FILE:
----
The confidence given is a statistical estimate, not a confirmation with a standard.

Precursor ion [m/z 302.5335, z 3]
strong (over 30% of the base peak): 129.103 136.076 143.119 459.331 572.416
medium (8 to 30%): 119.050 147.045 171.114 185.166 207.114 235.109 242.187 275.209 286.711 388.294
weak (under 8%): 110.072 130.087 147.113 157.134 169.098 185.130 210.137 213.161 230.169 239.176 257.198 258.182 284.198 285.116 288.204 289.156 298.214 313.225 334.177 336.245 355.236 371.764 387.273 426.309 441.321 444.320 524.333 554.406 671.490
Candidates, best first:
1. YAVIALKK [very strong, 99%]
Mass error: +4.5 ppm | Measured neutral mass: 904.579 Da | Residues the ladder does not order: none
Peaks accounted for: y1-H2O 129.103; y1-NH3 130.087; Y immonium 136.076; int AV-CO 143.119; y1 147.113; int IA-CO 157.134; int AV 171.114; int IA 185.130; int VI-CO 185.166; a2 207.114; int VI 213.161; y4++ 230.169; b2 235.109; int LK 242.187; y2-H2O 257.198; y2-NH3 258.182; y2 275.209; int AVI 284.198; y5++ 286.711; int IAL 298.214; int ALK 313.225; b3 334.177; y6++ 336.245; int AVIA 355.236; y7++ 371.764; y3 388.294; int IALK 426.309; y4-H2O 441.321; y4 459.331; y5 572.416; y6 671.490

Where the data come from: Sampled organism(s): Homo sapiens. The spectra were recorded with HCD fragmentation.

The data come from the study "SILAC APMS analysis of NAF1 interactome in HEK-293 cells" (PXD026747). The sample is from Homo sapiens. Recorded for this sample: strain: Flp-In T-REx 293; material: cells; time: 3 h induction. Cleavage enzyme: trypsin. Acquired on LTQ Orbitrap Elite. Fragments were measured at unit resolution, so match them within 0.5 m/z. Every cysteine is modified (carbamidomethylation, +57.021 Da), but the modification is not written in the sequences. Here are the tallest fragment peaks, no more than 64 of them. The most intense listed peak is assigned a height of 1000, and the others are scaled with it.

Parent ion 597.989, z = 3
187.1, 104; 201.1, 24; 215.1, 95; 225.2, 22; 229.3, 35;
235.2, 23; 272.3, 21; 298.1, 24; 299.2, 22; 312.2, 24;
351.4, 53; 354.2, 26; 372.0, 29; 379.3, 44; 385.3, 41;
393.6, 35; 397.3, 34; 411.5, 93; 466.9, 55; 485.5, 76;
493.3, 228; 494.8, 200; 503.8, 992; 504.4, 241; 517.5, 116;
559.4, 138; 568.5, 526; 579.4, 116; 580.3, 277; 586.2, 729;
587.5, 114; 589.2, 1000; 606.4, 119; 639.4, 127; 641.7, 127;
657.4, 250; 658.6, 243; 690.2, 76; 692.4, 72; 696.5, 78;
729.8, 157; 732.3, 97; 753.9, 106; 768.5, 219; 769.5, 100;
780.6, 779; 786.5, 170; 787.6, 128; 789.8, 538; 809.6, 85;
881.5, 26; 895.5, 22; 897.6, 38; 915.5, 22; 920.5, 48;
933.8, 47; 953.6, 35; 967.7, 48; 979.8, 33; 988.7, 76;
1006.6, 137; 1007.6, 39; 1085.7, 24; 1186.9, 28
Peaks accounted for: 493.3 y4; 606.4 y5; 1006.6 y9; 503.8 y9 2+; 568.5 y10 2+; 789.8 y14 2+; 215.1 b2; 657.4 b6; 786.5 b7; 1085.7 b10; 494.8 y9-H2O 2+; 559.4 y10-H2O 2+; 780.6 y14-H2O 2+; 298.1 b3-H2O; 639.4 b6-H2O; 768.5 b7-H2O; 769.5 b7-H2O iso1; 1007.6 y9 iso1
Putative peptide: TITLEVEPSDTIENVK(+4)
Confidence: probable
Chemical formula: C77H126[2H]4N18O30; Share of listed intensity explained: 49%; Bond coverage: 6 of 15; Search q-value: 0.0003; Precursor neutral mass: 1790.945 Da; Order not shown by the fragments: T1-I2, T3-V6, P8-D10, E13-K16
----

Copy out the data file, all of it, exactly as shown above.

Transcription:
The confidence given is a statistical estimate, not a confirmation with a standard.

Precursor ion [m/z 302.5335, z 3]
strong (over 30% of the base peak): 129.103 136.076 143.119 459.331 572.416
medium (8 to 30%): 119.050 147.045 171.114 185.166 207.114 235.109 242.187 275.209 286.711 388.294
weak (under 8%): 110.072 130.087 147.113 157.134 169.098 185.130 210.137 213.161 230.169 239.176 257.198 258.182 284.198 285.116 288.204 289.156 298.214 313.225 334.177 336.245 355.236 371.764 387.273 426.309 441.321 444.320 524.333 554.406 671.490
Candidates, best first:
1. YAVIALKK [very strong, 99%]
Mass error: +4.5 ppm | Measured neutral mass: 904.579 Da | Residues the ladder does not order: none
Peaks accounted for: y1-H2O 129.103; y1-NH3 130.087; Y immonium 136.076; int AV-CO 143.119; y1 147.113; int IA-CO 157.134; int AV 171.114; int IA 185.130; int VI-CO 185.166; a2 207.114; int VI 213.161; y4++ 230.169; b2 235.109; int LK 242.187; y2-H2O 257.198; y2-NH3 258.182; y2 275.209; int AVI 284.198; y5++ 286.711; int IAL 298.214; int ALK 313.225; b3 334.177; y6++ 336.245; int AVIA 355.236; y7++ 371.764; y3 388.294; int IALK 426.309; y4-H2O 441.321; y4 459.331; y5 572.416; y6 671.490

Where the data come from: Sampled organism(s): Homo sapiens. The spectra were recorded with HCD fragmentation.

The data come from the study "SILAC APMS analysis of NAF1 interactome in HEK-293 cells" (PXD026747). The sample is from Homo sapiens. Recorded for this sample: strain: Flp-In T-REx 293; material: cells; time: 3 h induction. Cleavage enzyme: trypsin. Acquired on LTQ Orbitrap Elite. Fragments were measured at unit resolution, so match them within 0.5 m/z. Every cysteine is modified (carbamidomethylation, +57.021 Da), but the modification is not written in the sequences. Here are the tallest fragment peaks, no more than 64 of them. The most intense listed peak is assigned a height of 1000, and the others are scaled with it.

Parent ion 597.989, z = 3
187.1, 104; 201.1, 24; 215.1, 95; 225.2, 22; 229.3, 35;
235.2, 23; 272.3, 21; 298.1, 24; 299.2, 22; 312.2, 24;
351.4, 53; 354.2, 26; 372.0, 29; 379.3, 44; 385.3, 41;
393.6, 35; 397.3, 34; 411.5, 93; 466.9, 55; 485.5, 76;
493.3, 228; 494.8, 200; 503.8, 992; 504.4, 241; 517.5, 116;
559.4, 138; 568.5, 526; 579.4, 116; 580.3, 277; 586.2, 729;
587.5, 114; 589.2, 1000; 606.4, 119; 639.4, 127; 641.7, 127;
657.4, 250; 658.6, 243; 690.2, 76; 692.4, 72; 696.5, 78;
729.8, 157; 732.3, 97; 753.9, 106; 768.5, 219; 769.5, 100;
780.6, 779; 786.5, 170; 787.6, 128; 789.8, 538; 809.6, 85;
881.5, 26; 895.5, 22; 897.6, 38; 915.5, 22; 920.5, 48;
933.8, 47; 953.6, 35; 967.7, 48; 979.8, 33; 988.7, 76;
1006.6, 137; 1007.6, 39; 1085.7, 24; 1186.9, 28
Peaks accounted for: 493.3 y4; 606.4 y5; 1006.6 y9; 503.8 y9 2+; 568.5 y10 2+; 789.8 y14 2+; 215.1 b2; 657.4 b6; 786.5 b7; 1085.7 b10; 494.8 y9-H2O 2+; 559.4 y10-H2O 2+; 780.6 y14-H2O 2+; 298.1 b3-H2O; 639.4 b6-H2O; 768.5 b7-H2O; 769.5 b7-H2O iso1; 1007.6 y9 iso1
Putative peptide: TITLEVEPSDTIENVK(+4)
Confidence: probable
Chemical formula: C77H126[2H]4N18O30; Share of listed intensity explained: 49%; Bond coverage: 6 of 15; Search q-value: 0.0003; Precursor neutral mass: 1790.945 Da; Order not shown by the fragments: T1-I2, T3-V6, P8-D10, E13-K16